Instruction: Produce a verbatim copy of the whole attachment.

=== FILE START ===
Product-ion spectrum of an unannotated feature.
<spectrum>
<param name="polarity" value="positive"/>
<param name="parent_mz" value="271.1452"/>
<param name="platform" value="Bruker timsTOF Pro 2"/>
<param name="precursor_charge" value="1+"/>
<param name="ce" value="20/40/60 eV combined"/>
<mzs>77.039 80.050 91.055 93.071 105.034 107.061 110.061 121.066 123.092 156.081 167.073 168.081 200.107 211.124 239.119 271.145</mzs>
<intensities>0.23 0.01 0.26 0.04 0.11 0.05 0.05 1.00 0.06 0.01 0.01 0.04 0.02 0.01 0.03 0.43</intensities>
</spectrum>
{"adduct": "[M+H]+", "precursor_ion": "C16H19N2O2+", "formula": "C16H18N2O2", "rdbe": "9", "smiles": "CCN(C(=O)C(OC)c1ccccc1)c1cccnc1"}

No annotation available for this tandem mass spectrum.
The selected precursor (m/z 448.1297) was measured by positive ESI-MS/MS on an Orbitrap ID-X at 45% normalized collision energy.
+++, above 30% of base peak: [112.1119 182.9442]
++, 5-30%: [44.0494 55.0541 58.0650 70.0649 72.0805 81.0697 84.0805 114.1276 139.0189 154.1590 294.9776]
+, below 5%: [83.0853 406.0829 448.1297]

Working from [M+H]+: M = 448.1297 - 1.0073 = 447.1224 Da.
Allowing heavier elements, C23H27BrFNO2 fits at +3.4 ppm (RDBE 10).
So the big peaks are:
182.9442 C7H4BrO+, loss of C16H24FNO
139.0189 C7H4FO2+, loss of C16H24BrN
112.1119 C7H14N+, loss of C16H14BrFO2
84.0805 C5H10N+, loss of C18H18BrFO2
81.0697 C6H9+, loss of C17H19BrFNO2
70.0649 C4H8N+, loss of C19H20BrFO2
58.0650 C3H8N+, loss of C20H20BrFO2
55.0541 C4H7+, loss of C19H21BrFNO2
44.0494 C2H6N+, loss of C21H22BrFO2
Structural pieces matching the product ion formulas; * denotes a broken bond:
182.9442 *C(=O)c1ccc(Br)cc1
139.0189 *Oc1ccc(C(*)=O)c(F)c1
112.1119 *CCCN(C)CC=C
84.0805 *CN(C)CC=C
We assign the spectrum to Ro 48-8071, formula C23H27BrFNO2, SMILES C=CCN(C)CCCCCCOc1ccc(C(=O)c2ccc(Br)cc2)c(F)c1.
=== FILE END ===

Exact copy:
Product-ion spectrum of an unannotated feature.
<spectrum>
<param name="polarity" value="positive"/>
<param name="parent_mz" value="271.1452"/>
<param name="platform" value="Bruker timsTOF Pro 2"/>
<param name="precursor_charge" value="1+"/>
<param name="ce" value="20/40/60 eV combined"/>
<mzs>77.039 80.050 91.055 93.071 105.034 107.061 110.061 121.066 123.092 156.081 167.073 168.081 200.107 211.124 239.119 271.145</mzs>
<intensities>0.23 0.01 0.26 0.04 0.11 0.05 0.05 1.00 0.06 0.01 0.01 0.04 0.02 0.01 0.03 0.43</intensities>
</spectrum>
{"adduct": "[M+H]+", "precursor_ion": "C16H19N2O2+", "formula": "C16H18N2O2", "rdbe": "9", "smiles": "CCN(C(=O)C(OC)c1ccccc1)c1cccnc1"}

No annotation available for this tandem mass spectrum.
The selected precursor (m/z 448.1297) was measured by positive ESI-MS/MS on an Orbitrap ID-X at 45% normalized collision energy.
+++, above 30% of base peak: [112.1119 182.9442]
++, 5-30%: [44.0494 55.0541 58.0650 70.0649 72.0805 81.0697 84.0805 114.1276 139.0189 154.1590 294.9776]
+, below 5%: [83.0853 406.0829 448.1297]

Working from [M+H]+: M = 448.1297 - 1.0073 = 447.1224 Da.
Allowing heavier elements, C23H27BrFNO2 fits at +3.4 ppm (RDBE 10).
So the big peaks are:
182.9442 C7H4BrO+, loss of C16H24FNO
139.0189 C7H4FO2+, loss of C16H24BrN
112.1119 C7H14N+, loss of C16H14BrFO2
84.0805 C5H10N+, loss of C18H18BrFO2
81.0697 C6H9+, loss of C17H19BrFNO2
70.0649 C4H8N+, loss of C19H20BrFO2
58.0650 C3H8N+, loss of C20H20BrFO2
55.0541 C4H7+, loss of C19H21BrFNO2
44.0494 C2H6N+, loss of C21H22BrFO2
Structural pieces matching the product ion formulas; * denotes a broken bond:
182.9442 *C(=O)c1ccc(Br)cc1
139.0189 *Oc1ccc(C(*)=O)c(F)c1
112.1119 *CCCN(C)CC=C
84.0805 *CN(C)CC=C
We assign the spectrum to Ro 48-8071, formula C23H27BrFNO2, SMILES C=CCN(C)CCCCCCOc1ccc(C(=O)c2ccc(Br)cc2)c(F)c1.